Another embodiment of the invention includes a method of making a bump on a semiconductor wafer. A semiconductor wafer is provided having a contact pad and having an upper passivation layer and an opening formed in the passivation layer exposing a portion of the contact pad. An under bump metallurgy is deposited over the upper passivation layer and the contact pad. A first photoresist layer in a liquid state is deposited over the under bump metallurgy. The first photoresist layer is solidified. A second photoresist layer is deposited over the first photoresist layer, and wherein the second photoresist layer comprises a dry film photoresist. Portions of the first and second photoresist layers are selectively exposed to ultraviolet light to cure the exposed portions, and leave uncured those portions of the photoresist layer not exposed to the ultraviolet light. The unexposed portions of the second photoresist layer are removed by etching the second photoresist layer with a solution including Na2CO3. The unexposed portions of the first photoresist layer are removed by plasma etching. Removal of the unexposed portions of the first and second photoresist layers provides an opening in the photoresist layer down to the under bump metallurgy and aligned with contact pad. A first seed layer including copper is electroplated over the under bump metallurgy. A second seed layer including nickel is electroplated over the first seed layer. Solder is deposited into the opening formed in the photoresist layer and over the second seed layer. The remaining (cured) portion of the second photoresist layer is removed. Thereafter the remaining portion (cured) of the first photoresist layer is removed. The solder is reflown to provide a bump on the semiconductor wafer.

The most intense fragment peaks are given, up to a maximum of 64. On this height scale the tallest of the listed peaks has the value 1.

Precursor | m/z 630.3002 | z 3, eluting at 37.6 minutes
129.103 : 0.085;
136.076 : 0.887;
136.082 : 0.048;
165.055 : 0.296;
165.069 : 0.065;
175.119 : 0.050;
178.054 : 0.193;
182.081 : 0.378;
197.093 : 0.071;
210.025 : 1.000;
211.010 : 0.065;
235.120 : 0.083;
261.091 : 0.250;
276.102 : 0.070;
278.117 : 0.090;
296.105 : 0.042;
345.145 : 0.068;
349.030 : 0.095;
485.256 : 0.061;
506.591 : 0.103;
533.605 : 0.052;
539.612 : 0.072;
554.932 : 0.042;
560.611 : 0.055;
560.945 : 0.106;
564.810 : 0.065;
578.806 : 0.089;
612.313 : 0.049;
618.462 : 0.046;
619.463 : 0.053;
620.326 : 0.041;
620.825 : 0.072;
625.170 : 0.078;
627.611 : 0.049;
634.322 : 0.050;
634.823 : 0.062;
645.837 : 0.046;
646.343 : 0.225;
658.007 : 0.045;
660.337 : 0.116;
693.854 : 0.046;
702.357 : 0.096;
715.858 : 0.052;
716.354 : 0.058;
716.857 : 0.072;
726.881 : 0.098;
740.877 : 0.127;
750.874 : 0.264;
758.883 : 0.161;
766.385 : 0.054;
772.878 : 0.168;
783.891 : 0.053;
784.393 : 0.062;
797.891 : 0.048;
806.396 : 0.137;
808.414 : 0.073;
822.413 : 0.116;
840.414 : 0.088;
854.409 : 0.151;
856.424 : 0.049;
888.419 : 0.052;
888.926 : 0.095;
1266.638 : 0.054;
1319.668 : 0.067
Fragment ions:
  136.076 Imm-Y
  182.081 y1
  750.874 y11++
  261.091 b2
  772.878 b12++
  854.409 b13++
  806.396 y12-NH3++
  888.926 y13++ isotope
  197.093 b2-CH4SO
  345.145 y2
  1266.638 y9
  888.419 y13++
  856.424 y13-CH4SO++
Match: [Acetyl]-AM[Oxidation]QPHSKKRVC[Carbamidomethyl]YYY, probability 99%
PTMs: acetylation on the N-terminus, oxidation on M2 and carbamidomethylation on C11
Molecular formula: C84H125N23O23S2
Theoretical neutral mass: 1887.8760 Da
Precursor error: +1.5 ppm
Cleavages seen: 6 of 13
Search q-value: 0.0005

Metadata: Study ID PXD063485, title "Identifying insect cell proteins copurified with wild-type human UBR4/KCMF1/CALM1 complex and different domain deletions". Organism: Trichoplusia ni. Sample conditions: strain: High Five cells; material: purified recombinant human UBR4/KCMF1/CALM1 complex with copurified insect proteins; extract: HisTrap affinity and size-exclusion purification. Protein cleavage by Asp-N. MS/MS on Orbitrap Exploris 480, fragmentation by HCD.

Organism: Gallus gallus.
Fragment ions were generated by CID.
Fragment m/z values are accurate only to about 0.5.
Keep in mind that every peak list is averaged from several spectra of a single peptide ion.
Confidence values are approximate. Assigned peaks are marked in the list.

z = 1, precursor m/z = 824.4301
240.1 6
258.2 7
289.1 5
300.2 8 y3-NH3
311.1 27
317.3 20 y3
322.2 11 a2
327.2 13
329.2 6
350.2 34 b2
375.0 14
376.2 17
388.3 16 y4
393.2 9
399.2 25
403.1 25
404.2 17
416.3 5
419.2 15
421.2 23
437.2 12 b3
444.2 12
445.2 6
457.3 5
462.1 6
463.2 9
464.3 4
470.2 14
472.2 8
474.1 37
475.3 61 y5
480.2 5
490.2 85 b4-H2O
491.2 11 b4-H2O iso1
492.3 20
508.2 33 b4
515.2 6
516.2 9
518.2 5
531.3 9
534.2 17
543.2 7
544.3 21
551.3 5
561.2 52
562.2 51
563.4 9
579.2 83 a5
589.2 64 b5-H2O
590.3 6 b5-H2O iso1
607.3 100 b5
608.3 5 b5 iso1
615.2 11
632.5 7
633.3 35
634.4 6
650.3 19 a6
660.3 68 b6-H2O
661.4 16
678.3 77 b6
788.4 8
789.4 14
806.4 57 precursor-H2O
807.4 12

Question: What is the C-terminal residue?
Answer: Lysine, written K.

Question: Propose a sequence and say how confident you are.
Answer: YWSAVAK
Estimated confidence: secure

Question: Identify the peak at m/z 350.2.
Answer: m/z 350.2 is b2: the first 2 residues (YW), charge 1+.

In another embodiment of the invention the solder is deposited in the opening in the photoresist layers by printing.